The organizational readiness to change assessment (ORCA)
A survey instrument [see Additional file 1] was developed by researchers from the Veterans Affairs Ischemic Heart Disease Quality Enhancement Research Initiative  for use in quality improvement projects as a tool for gauging overall site readiness and identifying specific barriers or challenges. The instrument grew out of the VA Key Players Study , which was a post-hoc implementation assessment of the Lipid Measurement and Management System study . Interviews were conducted with staff at six study hospitals, each implementing different interventions, or sets of interventions, to improve lipid monitoring and treatment. The interviews revealed a number of common factors that facilitated or inhibited implementation, notably 1) communication among services; 2) physician prerogative in clinical care decisions; 3) initial planning for the intervention; 4) progress feedback; 5) specifying overall goals and evaluation of the intervention; 6) clarity of implementation team roles, 7) management support; and 8) resource availability.
IHD-QUERI investigators also referred to two other organizational surveys to identify major domains related to organizational change: 1) the Quality Improvement Implementation survey [21, 22], a survey used to assess implementation of continuous quality improvement/total quality management in hospitals, and 2) the Service Line Research Project survey, which was used to assess implementation of service lines in hospitals . The former comprises 7 scales: leadership; customer satisfaction; quality management; information and analysis; quality results; employee quality training; employee quality and planning involvement. The latter includes six scales: satisfaction, information, outlook, culture for change, teamwork, and professional development.
The ORCA survey comprises three major scales corresponding to the core elements of the PARIHS framework: (1) Strength and extent of evidence for the clinical practice changes represented by the QI program, assessed with four subscales, (2) Quality of the organizational context for the QI program, assessed with six subscales, and (3) Capacity for internal facilitation of the QI program, assessed with nine subscales. Each subscale comprised between three and six items assessing a common dimension of the given scale. Below, we briefly introduce and describe each of the 19 subscales.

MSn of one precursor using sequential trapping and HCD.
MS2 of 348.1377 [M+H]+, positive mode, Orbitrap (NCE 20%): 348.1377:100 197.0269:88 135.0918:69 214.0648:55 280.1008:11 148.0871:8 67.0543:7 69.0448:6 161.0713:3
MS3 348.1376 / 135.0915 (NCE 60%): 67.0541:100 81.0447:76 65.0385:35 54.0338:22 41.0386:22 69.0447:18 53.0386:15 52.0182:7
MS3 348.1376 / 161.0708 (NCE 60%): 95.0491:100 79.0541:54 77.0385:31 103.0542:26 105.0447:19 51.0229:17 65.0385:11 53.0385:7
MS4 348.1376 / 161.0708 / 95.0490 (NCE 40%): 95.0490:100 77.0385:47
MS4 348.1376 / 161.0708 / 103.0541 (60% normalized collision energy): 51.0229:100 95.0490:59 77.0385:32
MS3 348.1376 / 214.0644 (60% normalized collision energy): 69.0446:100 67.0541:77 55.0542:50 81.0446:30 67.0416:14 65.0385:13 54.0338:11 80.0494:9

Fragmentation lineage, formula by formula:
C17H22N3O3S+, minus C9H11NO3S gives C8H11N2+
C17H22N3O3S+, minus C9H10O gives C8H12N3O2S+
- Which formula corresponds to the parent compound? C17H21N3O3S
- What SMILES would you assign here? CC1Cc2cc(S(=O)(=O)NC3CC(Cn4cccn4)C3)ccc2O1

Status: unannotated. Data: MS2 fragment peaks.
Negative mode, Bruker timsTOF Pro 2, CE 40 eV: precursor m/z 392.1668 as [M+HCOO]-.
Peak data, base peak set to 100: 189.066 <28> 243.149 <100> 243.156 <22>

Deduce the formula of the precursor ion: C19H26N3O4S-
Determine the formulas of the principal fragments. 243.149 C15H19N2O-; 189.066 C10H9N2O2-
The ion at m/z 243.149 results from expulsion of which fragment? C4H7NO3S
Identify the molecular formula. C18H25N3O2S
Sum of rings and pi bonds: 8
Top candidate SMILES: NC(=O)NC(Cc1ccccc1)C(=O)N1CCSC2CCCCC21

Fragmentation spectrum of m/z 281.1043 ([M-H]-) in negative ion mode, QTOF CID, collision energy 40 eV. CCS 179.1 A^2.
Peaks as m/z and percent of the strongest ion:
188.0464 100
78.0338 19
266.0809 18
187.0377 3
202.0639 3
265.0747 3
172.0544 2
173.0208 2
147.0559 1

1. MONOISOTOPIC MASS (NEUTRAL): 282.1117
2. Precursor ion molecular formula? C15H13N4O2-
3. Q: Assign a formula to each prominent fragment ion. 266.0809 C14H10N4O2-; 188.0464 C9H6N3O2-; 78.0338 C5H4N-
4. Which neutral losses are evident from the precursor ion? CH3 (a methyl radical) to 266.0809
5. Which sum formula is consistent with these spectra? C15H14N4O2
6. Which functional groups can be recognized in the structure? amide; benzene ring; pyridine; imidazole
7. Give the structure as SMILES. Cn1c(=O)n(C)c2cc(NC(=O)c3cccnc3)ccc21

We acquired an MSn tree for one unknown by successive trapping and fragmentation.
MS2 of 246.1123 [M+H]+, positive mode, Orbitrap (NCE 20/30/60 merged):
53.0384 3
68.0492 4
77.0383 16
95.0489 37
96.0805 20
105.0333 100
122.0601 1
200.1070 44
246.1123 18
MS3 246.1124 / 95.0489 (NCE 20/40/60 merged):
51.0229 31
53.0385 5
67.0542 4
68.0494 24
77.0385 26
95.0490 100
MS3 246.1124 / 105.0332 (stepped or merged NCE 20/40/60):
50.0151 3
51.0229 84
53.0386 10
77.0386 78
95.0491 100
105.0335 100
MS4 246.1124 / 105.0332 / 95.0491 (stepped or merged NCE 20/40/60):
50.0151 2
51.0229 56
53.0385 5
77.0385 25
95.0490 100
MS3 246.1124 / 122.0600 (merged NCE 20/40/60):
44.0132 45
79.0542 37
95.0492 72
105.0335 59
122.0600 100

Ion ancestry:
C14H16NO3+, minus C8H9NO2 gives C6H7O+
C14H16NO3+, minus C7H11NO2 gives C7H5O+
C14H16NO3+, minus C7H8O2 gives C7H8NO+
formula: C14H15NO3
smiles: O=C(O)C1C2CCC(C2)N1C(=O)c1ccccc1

The evidence scale comprised four subscales. The first scale consists of two items that are meant to measure discord within the practice team about the evidence, that is, the extent to which the respondent sees his or her colleagues concluding a weaker or stronger evidence base than the respondent. The other three subscales correspond to the three hypothesized components of evidence in the PARIHS framework: research evidence, clinical experience and patient preferences.
The instrument omits items measuring the fourth hypothesized component of evidence, that of "routine information." Routine information did not appear in the original model , but was added in a 2004 update , after the ORCA was developed.
Context comprises six subscales. Two subscales assess dimensions of organizational culture: one for senior leadership or clinical management, and one for staff members. Two subscales assess leadership practice: one focused on formal leadership, particularly in terms of teambuilding, and one focused on attitudes of opinion leaders for practice change in general (as a measure of informal leadership practice). One subscale assesses evaluation in terms of setting goals, and tracking and communicating performance. Context items are assessed relative to change or quality of care generally, and not relative to the specific change being implemented. For example, one item refers to opinion leaders and whether they believe that the current practice patterns can be improved; this does not necessarily mean they believe the specific change being implemented can improve current practice. This is important for understanding whether barriers to implementation relate to the specific change being proposed or to changing clinical processes more generally. Measuring readiness as a function of both the specific change and general readiness is an approach used successfully in models of organizational readiness to change outside of health care .